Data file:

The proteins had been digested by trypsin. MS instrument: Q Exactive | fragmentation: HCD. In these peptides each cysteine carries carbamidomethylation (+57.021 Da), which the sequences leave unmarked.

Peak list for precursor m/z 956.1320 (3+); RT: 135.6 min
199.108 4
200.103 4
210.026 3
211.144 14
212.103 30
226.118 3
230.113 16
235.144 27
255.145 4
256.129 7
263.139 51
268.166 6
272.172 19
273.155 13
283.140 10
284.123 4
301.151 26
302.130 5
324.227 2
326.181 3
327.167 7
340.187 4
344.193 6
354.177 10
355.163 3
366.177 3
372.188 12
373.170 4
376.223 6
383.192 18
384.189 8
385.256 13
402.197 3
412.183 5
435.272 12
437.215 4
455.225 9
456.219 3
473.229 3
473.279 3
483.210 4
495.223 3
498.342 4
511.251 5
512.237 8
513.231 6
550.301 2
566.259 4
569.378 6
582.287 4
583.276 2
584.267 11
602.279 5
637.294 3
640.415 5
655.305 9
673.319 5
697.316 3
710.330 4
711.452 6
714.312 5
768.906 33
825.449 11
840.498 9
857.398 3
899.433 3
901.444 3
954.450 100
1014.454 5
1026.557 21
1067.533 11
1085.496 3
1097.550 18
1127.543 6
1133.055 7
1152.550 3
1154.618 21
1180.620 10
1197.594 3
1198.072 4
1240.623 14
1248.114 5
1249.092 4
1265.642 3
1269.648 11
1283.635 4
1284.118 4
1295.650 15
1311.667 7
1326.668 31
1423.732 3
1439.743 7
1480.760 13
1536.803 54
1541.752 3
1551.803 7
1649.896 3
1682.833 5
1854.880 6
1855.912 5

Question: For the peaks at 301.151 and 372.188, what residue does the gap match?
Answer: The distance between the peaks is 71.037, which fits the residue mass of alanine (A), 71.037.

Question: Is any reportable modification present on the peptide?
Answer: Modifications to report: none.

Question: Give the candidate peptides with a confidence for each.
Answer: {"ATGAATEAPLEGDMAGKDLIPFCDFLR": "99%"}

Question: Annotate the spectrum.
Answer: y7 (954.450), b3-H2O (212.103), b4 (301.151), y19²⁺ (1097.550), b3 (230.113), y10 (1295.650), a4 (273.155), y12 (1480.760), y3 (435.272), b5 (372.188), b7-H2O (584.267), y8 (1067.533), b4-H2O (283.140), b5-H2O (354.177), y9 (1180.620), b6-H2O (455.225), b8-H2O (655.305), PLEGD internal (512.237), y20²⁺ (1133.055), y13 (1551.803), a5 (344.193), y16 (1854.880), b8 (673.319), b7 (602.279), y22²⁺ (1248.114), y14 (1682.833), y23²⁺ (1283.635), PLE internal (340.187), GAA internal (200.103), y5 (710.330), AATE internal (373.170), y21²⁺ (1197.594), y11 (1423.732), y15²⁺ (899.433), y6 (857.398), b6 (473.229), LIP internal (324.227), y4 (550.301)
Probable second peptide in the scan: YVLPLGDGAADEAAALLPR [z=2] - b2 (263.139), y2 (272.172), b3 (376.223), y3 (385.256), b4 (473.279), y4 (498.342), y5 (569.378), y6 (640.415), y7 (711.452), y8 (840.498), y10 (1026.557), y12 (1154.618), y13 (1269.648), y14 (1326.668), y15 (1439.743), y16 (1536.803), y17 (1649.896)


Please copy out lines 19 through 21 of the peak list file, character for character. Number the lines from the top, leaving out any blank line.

301.151 26
302.130 5
324.227 2